Frenzy – 1972
Director – Alfred Hitchcock
Starring – Jon Finch, Barry Foster, Barbara Leigh-Hunt, and Anna Massey
Most of Hitchcock’s work has a certain smirk to it. It gives off the impression that there is some grand farce that everyone is in on, with of course, the exception of it’s characters. The dialogue is witty and playful, yet to the point. And the characters, while possessing the skeleton and characteristics of a real person, usually seem like a vehicle for the glossy movie star to seem debonair (Cary Grant), righteous (Jimmy Stewart), glamorous (Grace Kelly), or diabolical (Peter Lorre). Basically they provide movie stars an iconic memorable performance, delivered on a silver platter. This formula is great fun to watch, and it leads to some the best movies that I’ve ever seen (Rear Window, North by Northwest, and of course Psycho), but in 1972’s Frenzy it is nowhere to be found.
I am used to the Hitchcock of the 40’s, 50’s and 60’s, in fact that is just what I was expecting. A glamorous film, with a huge, name, star in the lead, swelling music, glossy close-ups, and those fake, staged post World War 2, American kisses, all while lightly exploring the seedy underside of passion and human nature. What I got in Frenzy, was a grimy, living, breathing, murder story. It had an unlikable, but realistic main character. It had a truely reprehensible, yet utterly believable villain. It had violence, brutality, and…gasp…nudity! A Hitchcock film with nudity? I never would’ve never guessed that something so contrary to the body of work that I knew and loved ever existed.
Jon Finch plays Richard Blaney, a down on his luck ex-RAF pilot recently fired from his job. After borrowing on the good will of the people in his life, one of them turns up as a victim in a notorious spate of killings attributed to the “Neck-tie murderer”. The police obviously finger Blaney for the killer, and start a manhunt to bring him in. With the police on his trail he must find the real killer and clear his name.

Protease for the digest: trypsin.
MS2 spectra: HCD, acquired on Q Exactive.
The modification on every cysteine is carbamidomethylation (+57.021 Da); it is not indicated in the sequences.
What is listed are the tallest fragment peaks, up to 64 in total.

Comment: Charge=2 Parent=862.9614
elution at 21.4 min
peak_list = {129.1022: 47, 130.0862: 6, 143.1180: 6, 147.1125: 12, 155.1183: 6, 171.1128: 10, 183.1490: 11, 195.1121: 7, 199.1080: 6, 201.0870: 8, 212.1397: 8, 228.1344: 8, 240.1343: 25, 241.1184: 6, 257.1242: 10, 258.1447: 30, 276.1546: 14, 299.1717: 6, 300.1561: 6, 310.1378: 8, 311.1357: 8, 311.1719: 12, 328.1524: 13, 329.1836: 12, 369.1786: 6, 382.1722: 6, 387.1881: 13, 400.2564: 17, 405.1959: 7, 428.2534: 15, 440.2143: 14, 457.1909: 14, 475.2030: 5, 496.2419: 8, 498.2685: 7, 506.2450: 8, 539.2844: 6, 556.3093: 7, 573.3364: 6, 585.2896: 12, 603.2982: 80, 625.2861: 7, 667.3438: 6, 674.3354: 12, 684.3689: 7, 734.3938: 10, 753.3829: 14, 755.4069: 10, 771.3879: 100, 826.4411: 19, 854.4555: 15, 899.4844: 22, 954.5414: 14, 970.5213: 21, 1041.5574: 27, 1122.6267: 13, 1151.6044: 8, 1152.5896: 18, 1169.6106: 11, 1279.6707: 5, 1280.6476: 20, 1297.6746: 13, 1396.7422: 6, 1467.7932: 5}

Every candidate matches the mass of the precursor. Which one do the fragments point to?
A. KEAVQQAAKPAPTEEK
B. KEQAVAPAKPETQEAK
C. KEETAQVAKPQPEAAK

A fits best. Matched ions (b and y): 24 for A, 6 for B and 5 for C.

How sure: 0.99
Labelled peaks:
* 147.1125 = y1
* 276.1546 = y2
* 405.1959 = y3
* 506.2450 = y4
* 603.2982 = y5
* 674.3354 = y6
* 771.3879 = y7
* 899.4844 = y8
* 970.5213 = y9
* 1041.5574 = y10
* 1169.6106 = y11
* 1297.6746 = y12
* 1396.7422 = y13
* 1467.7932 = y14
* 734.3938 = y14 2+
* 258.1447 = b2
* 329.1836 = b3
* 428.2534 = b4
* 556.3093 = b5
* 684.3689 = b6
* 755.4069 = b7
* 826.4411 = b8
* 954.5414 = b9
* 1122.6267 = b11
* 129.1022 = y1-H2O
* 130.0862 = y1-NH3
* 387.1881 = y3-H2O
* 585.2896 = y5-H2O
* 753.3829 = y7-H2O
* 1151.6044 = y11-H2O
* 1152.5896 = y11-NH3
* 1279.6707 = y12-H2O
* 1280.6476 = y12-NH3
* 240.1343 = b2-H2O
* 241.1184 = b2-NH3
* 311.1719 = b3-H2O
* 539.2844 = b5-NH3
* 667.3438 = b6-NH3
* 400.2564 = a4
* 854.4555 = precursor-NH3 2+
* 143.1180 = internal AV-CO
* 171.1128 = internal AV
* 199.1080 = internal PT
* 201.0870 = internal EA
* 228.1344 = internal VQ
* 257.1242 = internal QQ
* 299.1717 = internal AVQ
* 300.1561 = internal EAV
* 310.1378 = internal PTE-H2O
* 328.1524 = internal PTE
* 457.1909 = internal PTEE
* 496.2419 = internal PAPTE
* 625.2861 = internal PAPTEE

Early on in the film we learn the real identity of the killer, and we watch helplessly as he circles in on Blaney framing him for these crimes, and leading him towards the police. Played by Barry Foster, the killer exudes a sleaze and a charm at the same time. He is knows what he is, and operates not in spite of it, but because of it. We come to understand that both men are essentially the same person, only one blames himself for his misfortune, and the other blames women. As they go from friends to foils, Finch and Foster play nicely off of each other as they spiral closer and closer to being the same person, before Blaney discovers a humanity in himself.
As I’ve said earlier, most of Hitchcock’s films, are glossy and glamorous. Not so with Frenzy. The color palette of films shot in the seventies, muted and yellowish, sets the visual tone for the story perfectly. While most studio films of the 40’s and 50’s are encapsulated in their own little realities, Frenzy is given room to breathe in the real world. Everyone from the main characters on down to the secondary and tertiary characters looks and feels like real people. They swear, they have sex, they get angry, and they get frightened. While the cynicism, and dark humor typical of Hitchcock remains, it is backed up by a director not hindered by censors or morality codes. It feels like this was Hitchcock’s first real opportunity to stretch out and tell the kind of story that he’d always wanted to.
While I’ve always enjoyed Alfred Hitchcock’s films, Frenzy really opened my eyes to just how creative and compelling a filmmaker he was. I am looking forward to checking out more of his later work. I hope it’s all just as good as this one!